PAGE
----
The International Lender of Last Resort



The primary argument for an international lender of last resort is the historical record of the transmission of deflationary pressure from one country to another. This transmission has often been associated with changes in exchange rates, both with devaluations when currencies have been pegged and with depreciations when they have not been pegged. The devaluation of the Finnish markka in 1992 transmitted deflationary pressure to Sweden, one of its major competitors in the production and sale of timber and other products. The depreciation of the Thai baht, the Malaysian ringgit, and the South Korean won in the second half of 1997 transmitted a massive deflationary impulse to the United States. The increase in the Japanese trade surplus in the 1990s had a deflationary impact on its major trading partners and especially the US.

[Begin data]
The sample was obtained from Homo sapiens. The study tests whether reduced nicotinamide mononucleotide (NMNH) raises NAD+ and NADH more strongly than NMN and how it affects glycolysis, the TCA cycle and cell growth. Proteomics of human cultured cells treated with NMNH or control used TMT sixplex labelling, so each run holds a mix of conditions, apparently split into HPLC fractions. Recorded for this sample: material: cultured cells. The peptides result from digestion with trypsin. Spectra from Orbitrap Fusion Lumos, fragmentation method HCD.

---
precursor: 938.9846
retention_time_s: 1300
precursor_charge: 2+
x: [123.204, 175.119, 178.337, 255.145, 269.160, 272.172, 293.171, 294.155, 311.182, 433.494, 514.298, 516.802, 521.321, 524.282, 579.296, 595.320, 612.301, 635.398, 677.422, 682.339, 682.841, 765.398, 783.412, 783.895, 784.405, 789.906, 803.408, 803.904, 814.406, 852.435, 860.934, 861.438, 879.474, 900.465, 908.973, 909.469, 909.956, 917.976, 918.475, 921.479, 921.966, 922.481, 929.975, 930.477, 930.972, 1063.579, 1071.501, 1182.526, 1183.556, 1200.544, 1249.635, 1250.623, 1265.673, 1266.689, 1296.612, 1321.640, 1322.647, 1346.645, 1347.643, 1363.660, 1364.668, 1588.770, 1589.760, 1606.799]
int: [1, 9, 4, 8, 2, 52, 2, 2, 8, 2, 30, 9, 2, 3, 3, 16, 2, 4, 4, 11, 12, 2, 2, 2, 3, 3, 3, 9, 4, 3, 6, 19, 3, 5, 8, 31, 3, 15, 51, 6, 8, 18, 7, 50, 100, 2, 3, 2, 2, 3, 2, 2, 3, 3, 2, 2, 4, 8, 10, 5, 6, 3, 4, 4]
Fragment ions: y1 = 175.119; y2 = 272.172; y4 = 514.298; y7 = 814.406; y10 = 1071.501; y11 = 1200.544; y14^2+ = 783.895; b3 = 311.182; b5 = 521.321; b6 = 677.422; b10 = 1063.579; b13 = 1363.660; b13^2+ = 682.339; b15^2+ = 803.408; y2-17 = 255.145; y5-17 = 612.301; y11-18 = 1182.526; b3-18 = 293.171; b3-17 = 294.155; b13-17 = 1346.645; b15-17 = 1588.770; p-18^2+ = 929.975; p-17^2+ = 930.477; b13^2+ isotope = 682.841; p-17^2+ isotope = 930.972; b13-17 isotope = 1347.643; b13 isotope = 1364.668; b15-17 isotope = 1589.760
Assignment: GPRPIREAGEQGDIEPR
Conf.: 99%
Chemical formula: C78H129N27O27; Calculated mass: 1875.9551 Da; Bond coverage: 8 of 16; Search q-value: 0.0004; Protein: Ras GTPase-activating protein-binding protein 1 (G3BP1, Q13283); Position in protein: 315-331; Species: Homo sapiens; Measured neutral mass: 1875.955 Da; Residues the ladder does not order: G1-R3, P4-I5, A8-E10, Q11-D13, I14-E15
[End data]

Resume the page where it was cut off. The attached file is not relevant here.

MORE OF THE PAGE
Central Bank International Monetary Fund Foreign Exchange Capital Flow Foreign Exchange Market 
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The International Lender of Last Resort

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© Palgrave Macmillan, a division of Macmillan Publishers Limited 2005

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